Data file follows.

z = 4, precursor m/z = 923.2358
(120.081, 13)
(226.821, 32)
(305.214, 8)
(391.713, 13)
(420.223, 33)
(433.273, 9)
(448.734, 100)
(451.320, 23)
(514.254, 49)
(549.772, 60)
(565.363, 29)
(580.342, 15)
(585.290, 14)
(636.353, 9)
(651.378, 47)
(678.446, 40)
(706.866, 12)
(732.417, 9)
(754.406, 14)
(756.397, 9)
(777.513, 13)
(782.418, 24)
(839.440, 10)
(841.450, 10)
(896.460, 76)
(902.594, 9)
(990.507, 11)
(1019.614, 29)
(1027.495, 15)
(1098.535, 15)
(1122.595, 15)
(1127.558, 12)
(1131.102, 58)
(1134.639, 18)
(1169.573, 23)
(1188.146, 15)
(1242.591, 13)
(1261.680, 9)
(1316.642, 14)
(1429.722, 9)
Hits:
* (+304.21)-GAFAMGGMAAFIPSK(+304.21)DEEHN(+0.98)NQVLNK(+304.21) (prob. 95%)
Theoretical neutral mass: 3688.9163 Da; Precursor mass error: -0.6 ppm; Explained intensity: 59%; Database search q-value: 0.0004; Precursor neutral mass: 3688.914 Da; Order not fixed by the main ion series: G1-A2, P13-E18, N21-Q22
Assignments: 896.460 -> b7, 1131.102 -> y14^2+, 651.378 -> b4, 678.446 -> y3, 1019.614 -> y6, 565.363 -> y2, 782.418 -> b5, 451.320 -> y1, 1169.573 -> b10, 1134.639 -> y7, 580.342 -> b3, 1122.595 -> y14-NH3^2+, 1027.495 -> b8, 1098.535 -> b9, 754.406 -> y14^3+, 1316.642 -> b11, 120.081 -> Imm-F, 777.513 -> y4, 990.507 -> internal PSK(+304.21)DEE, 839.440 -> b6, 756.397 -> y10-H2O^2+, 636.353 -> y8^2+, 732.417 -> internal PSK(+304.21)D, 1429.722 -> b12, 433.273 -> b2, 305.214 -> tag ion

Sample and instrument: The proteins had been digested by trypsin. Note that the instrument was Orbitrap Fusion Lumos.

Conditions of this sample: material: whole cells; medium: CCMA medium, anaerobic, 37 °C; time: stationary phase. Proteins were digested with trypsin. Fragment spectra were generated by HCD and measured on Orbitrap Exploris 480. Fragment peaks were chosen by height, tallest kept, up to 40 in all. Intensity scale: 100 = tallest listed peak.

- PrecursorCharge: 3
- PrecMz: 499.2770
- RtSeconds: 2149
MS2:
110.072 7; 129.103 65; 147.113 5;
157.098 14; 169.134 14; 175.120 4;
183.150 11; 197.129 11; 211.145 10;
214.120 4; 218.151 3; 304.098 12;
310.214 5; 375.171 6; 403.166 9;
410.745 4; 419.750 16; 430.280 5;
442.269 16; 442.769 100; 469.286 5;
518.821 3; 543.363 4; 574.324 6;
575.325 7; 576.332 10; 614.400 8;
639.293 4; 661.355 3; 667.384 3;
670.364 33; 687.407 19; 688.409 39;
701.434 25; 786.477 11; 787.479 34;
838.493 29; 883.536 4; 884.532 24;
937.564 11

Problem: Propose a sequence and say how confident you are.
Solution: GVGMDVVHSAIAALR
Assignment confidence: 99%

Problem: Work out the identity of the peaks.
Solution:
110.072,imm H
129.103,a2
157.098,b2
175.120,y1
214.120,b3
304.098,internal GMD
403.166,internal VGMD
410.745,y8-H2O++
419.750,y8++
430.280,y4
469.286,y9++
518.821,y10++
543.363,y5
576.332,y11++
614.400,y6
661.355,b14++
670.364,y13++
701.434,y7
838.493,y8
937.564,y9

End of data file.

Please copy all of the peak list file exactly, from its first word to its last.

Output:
z = 4, precursor m/z = 923.2358
(120.081, 13)
(226.821, 32)
(305.214, 8)
(391.713, 13)
(420.223, 33)
(433.273, 9)
(448.734, 100)
(451.320, 23)
(514.254, 49)
(549.772, 60)
(565.363, 29)
(580.342, 15)
(585.290, 14)
(636.353, 9)
(651.378, 47)
(678.446, 40)
(706.866, 12)
(732.417, 9)
(754.406, 14)
(756.397, 9)
(777.513, 13)
(782.418, 24)
(839.440, 10)
(841.450, 10)
(896.460, 76)
(902.594, 9)
(990.507, 11)
(1019.614, 29)
(1027.495, 15)
(1098.535, 15)
(1122.595, 15)
(1127.558, 12)
(1131.102, 58)
(1134.639, 18)
(1169.573, 23)
(1188.146, 15)
(1242.591, 13)
(1261.680, 9)
(1316.642, 14)
(1429.722, 9)
Hits:
* (+304.21)-GAFAMGGMAAFIPSK(+304.21)DEEHN(+0.98)NQVLNK(+304.21) (prob. 95%)
Theoretical neutral mass: 3688.9163 Da; Precursor mass error: -0.6 ppm; Explained intensity: 59%; Database search q-value: 0.0004; Precursor neutral mass: 3688.914 Da; Order not fixed by the main ion series: G1-A2, P13-E18, N21-Q22
Assignments: 896.460 -> b7, 1131.102 -> y14^2+, 651.378 -> b4, 678.446 -> y3, 1019.614 -> y6, 565.363 -> y2, 782.418 -> b5, 451.320 -> y1, 1169.573 -> b10, 1134.639 -> y7, 580.342 -> b3, 1122.595 -> y14-NH3^2+, 1027.495 -> b8, 1098.535 -> b9, 754.406 -> y14^3+, 1316.642 -> b11, 120.081 -> Imm-F, 777.513 -> y4, 990.507 -> internal PSK(+304.21)DEE, 839.440 -> b6, 756.397 -> y10-H2O^2+, 636.353 -> y8^2+, 732.417 -> internal PSK(+304.21)D, 1429.722 -> b12, 433.273 -> b2, 305.214 -> tag ion

Sample and instrument: The proteins had been digested by trypsin. Note that the instrument was Orbitrap Fusion Lumos.

Conditions of this sample: material: whole cells; medium: CCMA medium, anaerobic, 37 °C; time: stationary phase. Proteins were digested with trypsin. Fragment spectra were generated by HCD and measured on Orbitrap Exploris 480. Fragment peaks were chosen by height, tallest kept, up to 40 in all. Intensity scale: 100 = tallest listed peak.

- PrecursorCharge: 3
- PrecMz: 499.2770
- RtSeconds: 2149
MS2:
110.072 7; 129.103 65; 147.113 5;
157.098 14; 169.134 14; 175.120 4;
183.150 11; 197.129 11; 211.145 10;
214.120 4; 218.151 3; 304.098 12;
310.214 5; 375.171 6; 403.166 9;
410.745 4; 419.750 16; 430.280 5;
442.269 16; 442.769 100; 469.286 5;
518.821 3; 543.363 4; 574.324 6;
575.325 7; 576.332 10; 614.400 8;
639.293 4; 661.355 3; 667.384 3;
670.364 33; 687.407 19; 688.409 39;
701.434 25; 786.477 11; 787.479 34;
838.493 29; 883.536 4; 884.532 24;
937.564 11

Problem: Propose a sequence and say how confident you are.
Solution: GVGMDVVHSAIAALR
Assignment confidence: 99%

Problem: Work out the identity of the peaks.
Solution:
110.072,imm H
129.103,a2
157.098,b2
175.120,y1
214.120,b3
304.098,internal GMD
403.166,internal VGMD
410.745,y8-H2O++
419.750,y8++
430.280,y4
469.286,y9++
518.821,y10++
543.363,y5
576.332,y11++
614.400,y6
661.355,b14++
670.364,y13++
701.434,y7
838.493,y8
937.564,y9